By Joan Eberhardt
Obama will commute the sentences of nonviolent drug offenders
President Obama announced last week that he will commute the sentences of dozens of people convicted for nonviolent drug crimes.
In the next few weeks Barack Obama will issue orders freeing dozens of federal prisoners. This broad use of his clemency power will mean Obama will commute more sentences in one go than any other president has total in 50 years.
The White House put out a call for clemency petitions to federal prisoners earlier this year, so far 30,000 have responded. The move is intended to correct an imbalance in sentences for those caught in the War on Drugs, when politicians needed evidence they were tough on crime.
The petitions are being reviewed but the overwhelming response has slowed the process. “I think they honestly want to address some of the people who have been oversentenced in the last 30 years,” Julie Stewart, the founder and president of Families Against Mandatory Minimums, told the New York Times.
Marijuana Use Among NFL Rampant
The NFL may consider it a banned substance, but marijuana use might be extremely prevalent among its players. Bleacher Report spoke with past and former football players, though no current players would speak on the record, about cannabis use among players.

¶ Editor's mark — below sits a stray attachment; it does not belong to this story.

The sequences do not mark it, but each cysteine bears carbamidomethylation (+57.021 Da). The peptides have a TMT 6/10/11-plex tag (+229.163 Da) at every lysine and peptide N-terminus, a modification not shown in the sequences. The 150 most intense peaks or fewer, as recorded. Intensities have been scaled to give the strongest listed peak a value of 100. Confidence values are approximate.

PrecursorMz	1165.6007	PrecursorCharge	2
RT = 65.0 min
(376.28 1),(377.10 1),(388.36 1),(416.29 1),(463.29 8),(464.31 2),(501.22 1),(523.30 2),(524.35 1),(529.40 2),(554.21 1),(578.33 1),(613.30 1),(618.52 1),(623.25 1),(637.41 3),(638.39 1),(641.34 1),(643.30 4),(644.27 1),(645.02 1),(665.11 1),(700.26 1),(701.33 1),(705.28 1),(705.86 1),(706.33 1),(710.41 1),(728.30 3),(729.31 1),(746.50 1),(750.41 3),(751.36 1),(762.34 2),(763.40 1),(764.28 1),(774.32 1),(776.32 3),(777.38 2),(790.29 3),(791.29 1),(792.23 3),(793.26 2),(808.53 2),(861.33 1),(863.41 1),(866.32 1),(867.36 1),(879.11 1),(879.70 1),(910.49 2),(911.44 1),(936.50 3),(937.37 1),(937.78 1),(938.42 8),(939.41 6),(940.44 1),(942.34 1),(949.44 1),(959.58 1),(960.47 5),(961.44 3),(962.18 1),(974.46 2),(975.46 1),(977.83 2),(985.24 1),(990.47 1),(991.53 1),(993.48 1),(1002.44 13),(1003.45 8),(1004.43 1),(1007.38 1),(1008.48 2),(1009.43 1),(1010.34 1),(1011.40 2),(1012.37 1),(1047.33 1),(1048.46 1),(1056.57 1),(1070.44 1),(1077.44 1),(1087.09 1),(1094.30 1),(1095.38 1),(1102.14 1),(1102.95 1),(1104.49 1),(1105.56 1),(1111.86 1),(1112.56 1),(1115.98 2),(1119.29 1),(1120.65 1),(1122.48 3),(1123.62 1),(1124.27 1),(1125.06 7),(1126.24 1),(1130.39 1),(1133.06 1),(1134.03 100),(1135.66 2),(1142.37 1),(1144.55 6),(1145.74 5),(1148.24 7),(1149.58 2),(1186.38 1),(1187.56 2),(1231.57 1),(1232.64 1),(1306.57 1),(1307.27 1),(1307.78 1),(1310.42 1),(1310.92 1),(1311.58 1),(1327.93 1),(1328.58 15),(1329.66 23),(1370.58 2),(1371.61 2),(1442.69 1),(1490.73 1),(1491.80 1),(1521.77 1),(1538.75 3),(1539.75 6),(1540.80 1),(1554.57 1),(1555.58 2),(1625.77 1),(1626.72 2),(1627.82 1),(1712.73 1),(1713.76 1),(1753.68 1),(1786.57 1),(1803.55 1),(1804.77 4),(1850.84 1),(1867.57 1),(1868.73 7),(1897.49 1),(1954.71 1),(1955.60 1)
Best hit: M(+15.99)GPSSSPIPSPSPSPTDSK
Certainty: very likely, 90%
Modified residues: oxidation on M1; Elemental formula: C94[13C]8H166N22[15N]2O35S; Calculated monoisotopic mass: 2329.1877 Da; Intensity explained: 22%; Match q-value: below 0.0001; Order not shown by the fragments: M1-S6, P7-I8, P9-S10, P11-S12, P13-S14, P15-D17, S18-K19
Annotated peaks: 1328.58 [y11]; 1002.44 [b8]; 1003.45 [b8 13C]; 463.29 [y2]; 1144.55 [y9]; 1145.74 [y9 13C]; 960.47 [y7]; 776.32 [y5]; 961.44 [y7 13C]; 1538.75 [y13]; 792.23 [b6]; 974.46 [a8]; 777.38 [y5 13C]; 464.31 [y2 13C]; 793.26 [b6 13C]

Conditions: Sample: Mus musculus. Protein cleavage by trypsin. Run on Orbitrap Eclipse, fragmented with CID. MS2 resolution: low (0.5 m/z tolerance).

Jamal Anderson, a former running back who retired from the Atlanta Falcons in 2001, said that before he retired cannabis was widely used among players, who didn’t see a stigma and older generation might.
Anderson estimated that in his time in the NFL 50-60 percent of players would use marijuana either recreationally or because they knew it would help with concussions and other medical conditions.
Most players are only drug tested during specific time of the year, usually training camp, so they know when to abstain. Players in a drug treatment program are tested more frequently.
Some unnamed players suggested their union and the league might have an unspoken agreement. Both the league and the union denied such an agreement exists.
Illinois will take suggestions on pilot program eligible ailments
Starting today and through the end of the month the Illinois Department of Public Health will accept petitions from state residents for diseases that should be added to the medical cannabis pilot program.
The state has one of the more restrictive programs in the nation, and it has been slow to start. Only 2600 people have been approved to use medical marijuana, a number far below the 70,000 who were estimated to be eligible. Adding more diseases to the list of eligible conditions could help raise patient numbers.
- Washington State made $70 million in taxes in its first year of legal marijuana sales.
- The THC count on your edible’s package could be way, way off.
- A measure to derail the leading proposal for legal marijuana sales in Ohio passed the state’s house. The bill is aimed specifically at a measure that would install an effective cartel in Ohio’s marijuana production market.